father arrived in the early 1950s as a refugee from Eastern Europe, one of only two members of his family to escape the turmoil there. His possessions were contained in a shoebox. All ties to his past were completely severed, and he never saw his homeland again.
Like other children of immigrants, I was left to navigate my way through American schools with little guidance from my parents, who had spent their youth in war-torn Europe. My brother and I, raised bilingual, grew up with our feet planted in two cultures, not knowing where we belonged. Not until age 12 did I decide that I was an American.
New immigrants and their children now make up 20 percent of America’s population, and they are transforming the ethnic and racial fabric of our nation. People from all parts of the world are moving into our neighborhoods, bringing their cultural and religious traditions with them. While native-born Americans often focus on how we are affected by these new arrivals, two recent books offer insights into the tension new immigrants experience as they navigate between their traditional communal societies and America’s increasingly homogenized consumerist one. The Middle of Everywhere, by the author of the best-seller Reviving Ophelia, is a practical guide to working with refugees. Living on the Borders is a fascinating comparison of the challenges faced by immigrants and their children and by American Christians as they live within the tension between ghettoization and globalization. Both books are critical of the “melting pot” metaphor of assimilation, according to which immigrants were expected to shed their communal bonds in order to gain access to the full benefits of American liberal democracy.
Mary Pipher provides a passionate look at her experiences as a “cultural broker” for refugees in her hometown of Lincoln, Nebraska. As my father’s experience attests, leaving home is far more traumatic for refugees than for voluntary immigrants. Refugees are not practically or emotionally prepared to leave home, but are forced to do so in order to survive. Pipher eloquently tells the stories of refugee families she has befriended, recounting the tremendous hardships they underwent as they fled their homelands and then spent years in refugee camps or third countries while awaiting permanent resettlement. Many of the children have witnessed violence and death.
Pipher’s stories also exude the optimism and gratitude refugees feel when they have finally arrived in a safe place where they can begin anew. Yet people from traditional communal cultures face many challenges in settling into America’s highly individualistic, consumption-driven society. A lack of English skills forces many to do low-paid menial work. Exposed to consumer culture by the ever-present TV, many new arrivals quickly go into debt for the first time in their lives in order to buy cars, clothes and other items. At the same time, they may be sending money to family left behind, while also paying back the U.S. government for the cost of their airfare to this country.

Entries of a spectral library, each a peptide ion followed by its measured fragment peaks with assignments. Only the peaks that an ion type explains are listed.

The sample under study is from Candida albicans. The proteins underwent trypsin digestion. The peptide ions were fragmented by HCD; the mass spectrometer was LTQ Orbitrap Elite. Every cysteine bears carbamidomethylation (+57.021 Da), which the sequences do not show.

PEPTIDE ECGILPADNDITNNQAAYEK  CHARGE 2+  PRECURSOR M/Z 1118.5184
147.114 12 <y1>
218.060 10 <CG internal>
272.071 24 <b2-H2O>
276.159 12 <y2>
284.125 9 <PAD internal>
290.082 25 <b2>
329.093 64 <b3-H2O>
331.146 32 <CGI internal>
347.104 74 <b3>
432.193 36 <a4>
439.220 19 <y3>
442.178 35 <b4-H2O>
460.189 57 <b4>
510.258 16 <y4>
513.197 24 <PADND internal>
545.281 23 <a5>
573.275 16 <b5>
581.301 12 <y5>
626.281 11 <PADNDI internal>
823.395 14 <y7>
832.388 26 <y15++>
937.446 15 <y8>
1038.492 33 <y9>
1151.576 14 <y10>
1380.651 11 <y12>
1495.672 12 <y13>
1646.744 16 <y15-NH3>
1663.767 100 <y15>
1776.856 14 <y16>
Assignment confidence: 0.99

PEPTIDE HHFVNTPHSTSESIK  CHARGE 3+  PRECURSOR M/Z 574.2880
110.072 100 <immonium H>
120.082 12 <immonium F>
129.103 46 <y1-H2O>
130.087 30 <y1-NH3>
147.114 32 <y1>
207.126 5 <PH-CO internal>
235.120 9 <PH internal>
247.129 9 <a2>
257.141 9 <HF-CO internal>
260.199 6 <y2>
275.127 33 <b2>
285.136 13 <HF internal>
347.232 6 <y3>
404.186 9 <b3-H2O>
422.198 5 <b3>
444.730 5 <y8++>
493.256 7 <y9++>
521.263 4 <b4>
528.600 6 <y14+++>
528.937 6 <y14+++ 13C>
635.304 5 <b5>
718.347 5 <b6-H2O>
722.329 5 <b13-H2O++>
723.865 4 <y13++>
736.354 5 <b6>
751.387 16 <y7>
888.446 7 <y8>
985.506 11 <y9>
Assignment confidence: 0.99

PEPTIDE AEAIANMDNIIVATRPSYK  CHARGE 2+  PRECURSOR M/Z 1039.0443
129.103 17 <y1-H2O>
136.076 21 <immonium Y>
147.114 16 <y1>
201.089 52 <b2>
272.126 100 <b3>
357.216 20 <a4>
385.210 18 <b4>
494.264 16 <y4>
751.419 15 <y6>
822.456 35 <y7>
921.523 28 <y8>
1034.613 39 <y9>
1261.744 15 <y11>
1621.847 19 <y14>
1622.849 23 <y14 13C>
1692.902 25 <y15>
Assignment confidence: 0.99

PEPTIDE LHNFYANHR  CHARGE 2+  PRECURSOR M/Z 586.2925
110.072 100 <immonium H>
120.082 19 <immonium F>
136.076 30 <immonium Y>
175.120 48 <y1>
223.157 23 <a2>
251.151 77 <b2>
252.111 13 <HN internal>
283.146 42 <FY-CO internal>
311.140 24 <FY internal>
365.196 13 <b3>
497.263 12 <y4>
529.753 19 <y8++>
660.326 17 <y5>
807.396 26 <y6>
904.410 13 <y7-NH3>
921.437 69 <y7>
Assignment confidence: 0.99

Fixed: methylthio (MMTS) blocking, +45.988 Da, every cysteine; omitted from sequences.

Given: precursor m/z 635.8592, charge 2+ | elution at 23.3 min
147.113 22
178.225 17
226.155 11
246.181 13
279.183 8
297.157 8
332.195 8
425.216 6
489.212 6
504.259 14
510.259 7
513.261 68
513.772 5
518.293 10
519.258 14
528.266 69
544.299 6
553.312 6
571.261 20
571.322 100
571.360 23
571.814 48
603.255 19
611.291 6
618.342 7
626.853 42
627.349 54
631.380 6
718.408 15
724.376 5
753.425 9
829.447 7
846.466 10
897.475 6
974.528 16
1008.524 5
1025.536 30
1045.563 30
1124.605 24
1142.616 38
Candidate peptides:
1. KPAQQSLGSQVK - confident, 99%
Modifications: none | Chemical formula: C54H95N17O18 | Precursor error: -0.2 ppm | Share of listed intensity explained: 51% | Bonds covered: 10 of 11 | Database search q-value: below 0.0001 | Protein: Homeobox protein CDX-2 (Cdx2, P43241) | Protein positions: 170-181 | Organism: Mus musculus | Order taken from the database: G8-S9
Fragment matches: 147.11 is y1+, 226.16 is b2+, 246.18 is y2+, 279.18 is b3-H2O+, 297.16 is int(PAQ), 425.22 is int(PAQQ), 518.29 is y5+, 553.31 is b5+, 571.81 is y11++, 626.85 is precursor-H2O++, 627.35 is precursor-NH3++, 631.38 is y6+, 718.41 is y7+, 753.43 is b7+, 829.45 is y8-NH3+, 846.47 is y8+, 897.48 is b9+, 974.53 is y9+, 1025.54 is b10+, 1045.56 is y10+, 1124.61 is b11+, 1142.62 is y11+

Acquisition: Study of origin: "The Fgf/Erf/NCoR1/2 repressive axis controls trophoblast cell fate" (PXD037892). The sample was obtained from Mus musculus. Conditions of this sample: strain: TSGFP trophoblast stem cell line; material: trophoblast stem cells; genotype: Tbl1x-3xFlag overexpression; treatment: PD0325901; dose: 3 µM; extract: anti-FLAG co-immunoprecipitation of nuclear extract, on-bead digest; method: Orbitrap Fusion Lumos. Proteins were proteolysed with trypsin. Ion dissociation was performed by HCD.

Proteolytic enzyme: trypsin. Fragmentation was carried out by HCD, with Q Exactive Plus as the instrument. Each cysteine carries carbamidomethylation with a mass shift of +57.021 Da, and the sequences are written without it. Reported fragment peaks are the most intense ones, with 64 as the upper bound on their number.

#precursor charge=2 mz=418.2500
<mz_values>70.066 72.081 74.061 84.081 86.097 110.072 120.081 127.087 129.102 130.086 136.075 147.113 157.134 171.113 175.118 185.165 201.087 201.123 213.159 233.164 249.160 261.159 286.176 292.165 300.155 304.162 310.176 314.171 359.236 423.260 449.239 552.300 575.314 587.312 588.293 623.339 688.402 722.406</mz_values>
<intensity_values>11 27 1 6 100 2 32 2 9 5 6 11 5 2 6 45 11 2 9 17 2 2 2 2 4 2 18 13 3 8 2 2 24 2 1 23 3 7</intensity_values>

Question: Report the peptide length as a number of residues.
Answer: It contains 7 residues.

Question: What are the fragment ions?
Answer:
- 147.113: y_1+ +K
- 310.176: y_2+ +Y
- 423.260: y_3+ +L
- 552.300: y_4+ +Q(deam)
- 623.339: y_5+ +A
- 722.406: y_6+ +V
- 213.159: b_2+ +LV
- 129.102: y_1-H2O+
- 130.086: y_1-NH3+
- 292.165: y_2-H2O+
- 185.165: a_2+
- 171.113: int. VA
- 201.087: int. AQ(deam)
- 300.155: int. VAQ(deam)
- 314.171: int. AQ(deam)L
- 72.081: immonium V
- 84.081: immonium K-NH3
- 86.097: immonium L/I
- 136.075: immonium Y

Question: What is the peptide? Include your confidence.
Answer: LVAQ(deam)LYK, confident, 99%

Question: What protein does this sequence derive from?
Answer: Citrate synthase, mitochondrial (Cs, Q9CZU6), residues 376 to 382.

The central part of the book is devoted to a detailed account of Pipher’s interactions with a small group of refugee children enrolled in an English as a Second Language class. Her background as a psychologist comes to the fore as she analyzes the children’s emotional resilience. Studies have found that immigrant children who grow up within the context of extended families and coethnic communities are more successful in negotiating life in the U.S., yet it is these bonds that are absent for many refugee children, who often experience profound isolation both at home, where they may speak a different language from their parents, and in dealings with Americans.
Living on the Borders also discusses the borderland between traditional particularistic communities and America’s homogenized consumer society, which the authors call McWorld. In a larger sense the book critiques the American version of the Enlightenment project, in which all traditional forms of authority are seen as impediments to individual freedom. The authors recognize that “traditional communities can be profoundly life-giving as well as abusive. Our autonomous culture can be profoundly emancipating and lonely.”
The book is structured around discussions of the work of some well-known Latino and Jewish writers and artists—including Richard Rodriguez, Chaim Potok, Desi Arnaz, Gloria Estefan, Virgilio Elizondo and Sandra Cisneros—who are torn between maintaining their ethnic identities and embracing the American ideal of individualism and freedom from all forms of traditional authority.
Griffin and Walker believe that the church has much to learn from immigrants about being sojourners in American society. They call on the church to acknowledge its status as a cultural minority and to embrace its borderlands location. This is a place where power is held in check and where communal celebrations and the values of all diasporas are honored, not just the ideal of the self-made individual. Perhaps all of us ought to live in the tension between two divergent cultures that so many immigrants and their children experience.